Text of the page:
Vacation has come and gone …

Well as of today I have done 185 days down, 180 to go – half way – WooHoo!!  But who’s counting?
I had my first R&R this month, and met husband for a 7 days alone until our kids showed up for a week together away from home.  So, a calm, relaxing week to re-acquaint myself with my husband, then a week of re-acquainting myself with the minor chaos of living with the family again.  These trips are important, and I will be doing another before I leave Afghanistan.  It’s hard to describe. but it feels somewhat surreal being in a hostile environment where you are working long hours, where your life is singularly focused to being back in the relative safe enviornement of home, surrounded by loved ones.   Which is why I think it is important to be able to have these opportunities to see eachother before the grand return.

Getting back was hard – the jet lag was brutal (9 and a half hours difference) and then the feeling that I hadn’t left.   I had been looking forward to this trip since I left back in June, so to come back from it and not have that on my mind to look forward to was a bit difficult.  But I’m back at it, and things are back to routine.
Work hasn’t changed much – though little by little I am seeing signs of progress and optimism.  As you probably know, the priority of effect in terms of battling the insurgency is in the south and east – and in those areas there are increasingly more stories about progress – the elderly, the town’s elders and others coming back because the security environment is better, farmers deciding to grow crops instead of poppies, kids going to school, more schools opening, and I think the most telling, insurgents that are willing to put down their weapons, and agreeing to be ‘normal’ members of society (in the press this is called reintegration).  Are the numbers of this happening big?  Well, no, but it is a start – we always said progress was going to be slow.  Just seeing it though is a positive indicator, and hearing things like that are making me more and more optimistic (what does this say about someone who is naturally an optimist?).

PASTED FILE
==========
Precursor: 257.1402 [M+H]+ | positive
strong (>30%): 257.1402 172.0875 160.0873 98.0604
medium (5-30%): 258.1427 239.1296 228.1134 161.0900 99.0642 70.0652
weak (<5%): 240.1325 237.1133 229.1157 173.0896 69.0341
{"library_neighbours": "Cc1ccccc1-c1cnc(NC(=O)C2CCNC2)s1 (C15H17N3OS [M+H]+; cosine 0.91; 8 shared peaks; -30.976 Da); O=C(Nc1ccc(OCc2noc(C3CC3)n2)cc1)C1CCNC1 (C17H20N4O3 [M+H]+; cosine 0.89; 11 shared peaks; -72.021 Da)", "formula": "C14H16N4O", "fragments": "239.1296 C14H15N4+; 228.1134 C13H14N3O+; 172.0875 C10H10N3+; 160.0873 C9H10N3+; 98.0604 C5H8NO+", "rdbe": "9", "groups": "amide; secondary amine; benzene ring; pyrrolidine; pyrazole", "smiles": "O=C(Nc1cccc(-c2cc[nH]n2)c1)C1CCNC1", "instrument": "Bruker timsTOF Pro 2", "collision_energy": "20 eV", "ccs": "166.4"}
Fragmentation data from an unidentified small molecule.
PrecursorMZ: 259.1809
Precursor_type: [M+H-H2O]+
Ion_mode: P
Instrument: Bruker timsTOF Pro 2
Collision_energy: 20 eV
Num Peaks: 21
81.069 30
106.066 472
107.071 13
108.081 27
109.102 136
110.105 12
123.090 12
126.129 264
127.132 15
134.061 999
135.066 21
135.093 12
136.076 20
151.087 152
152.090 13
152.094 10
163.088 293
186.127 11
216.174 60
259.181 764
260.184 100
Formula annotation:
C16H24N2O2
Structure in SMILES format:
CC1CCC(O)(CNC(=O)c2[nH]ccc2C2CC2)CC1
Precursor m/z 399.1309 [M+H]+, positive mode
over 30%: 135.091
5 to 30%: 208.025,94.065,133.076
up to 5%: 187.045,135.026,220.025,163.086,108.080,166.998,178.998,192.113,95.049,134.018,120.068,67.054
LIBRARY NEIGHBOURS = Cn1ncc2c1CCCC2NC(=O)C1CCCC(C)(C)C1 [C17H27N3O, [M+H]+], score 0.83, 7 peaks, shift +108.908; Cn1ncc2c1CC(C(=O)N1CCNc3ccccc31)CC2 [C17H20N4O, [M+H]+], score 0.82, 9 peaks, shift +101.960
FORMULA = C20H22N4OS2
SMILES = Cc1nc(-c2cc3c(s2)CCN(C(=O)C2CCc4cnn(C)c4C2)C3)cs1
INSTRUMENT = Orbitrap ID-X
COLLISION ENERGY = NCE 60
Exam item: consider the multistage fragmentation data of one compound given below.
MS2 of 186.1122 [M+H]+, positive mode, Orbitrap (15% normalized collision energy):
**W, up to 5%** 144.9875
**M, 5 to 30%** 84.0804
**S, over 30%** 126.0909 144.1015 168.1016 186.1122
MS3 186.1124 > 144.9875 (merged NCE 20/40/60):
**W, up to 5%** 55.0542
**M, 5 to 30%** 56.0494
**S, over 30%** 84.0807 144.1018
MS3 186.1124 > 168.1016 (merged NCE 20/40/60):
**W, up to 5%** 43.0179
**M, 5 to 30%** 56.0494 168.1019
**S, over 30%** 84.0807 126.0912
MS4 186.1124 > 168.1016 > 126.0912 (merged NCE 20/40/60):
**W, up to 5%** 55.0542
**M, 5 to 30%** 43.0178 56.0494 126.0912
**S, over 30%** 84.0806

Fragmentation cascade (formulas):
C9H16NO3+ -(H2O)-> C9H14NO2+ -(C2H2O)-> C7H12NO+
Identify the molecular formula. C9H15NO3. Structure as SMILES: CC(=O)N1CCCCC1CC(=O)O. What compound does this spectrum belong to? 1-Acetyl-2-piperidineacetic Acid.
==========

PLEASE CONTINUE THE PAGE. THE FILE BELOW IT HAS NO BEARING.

I have been involved in helping a local school get some school supplies – it was a wonderful moment for me to see the hundreds of students wanting to show me how they can read – children as young as 7 or 8.  With the high rates of literacy, it is likely their parents don’t read, or that they will surpass their parents ability soon.   Seeing these children was a highlight – and I have been invited back a few times, soon to be there to be present while bursaries are handed out to some girls for further education!

Finally, I understand that the documentary Sisters In Arms, was aired this past month in Canada.  I haven’t seen it, and may not until I get back home – but I hope it was well recevied and enjoyed.  Kudos to the team who put it together.

Well, a very early Merry Christmas to all of you who read this – I will be here for the holidays as those with young children spend them with their families.  Please keep our Canadian soldiers – and all those here in Afghanistan – in your thoughts and prayers especially during this holiday season.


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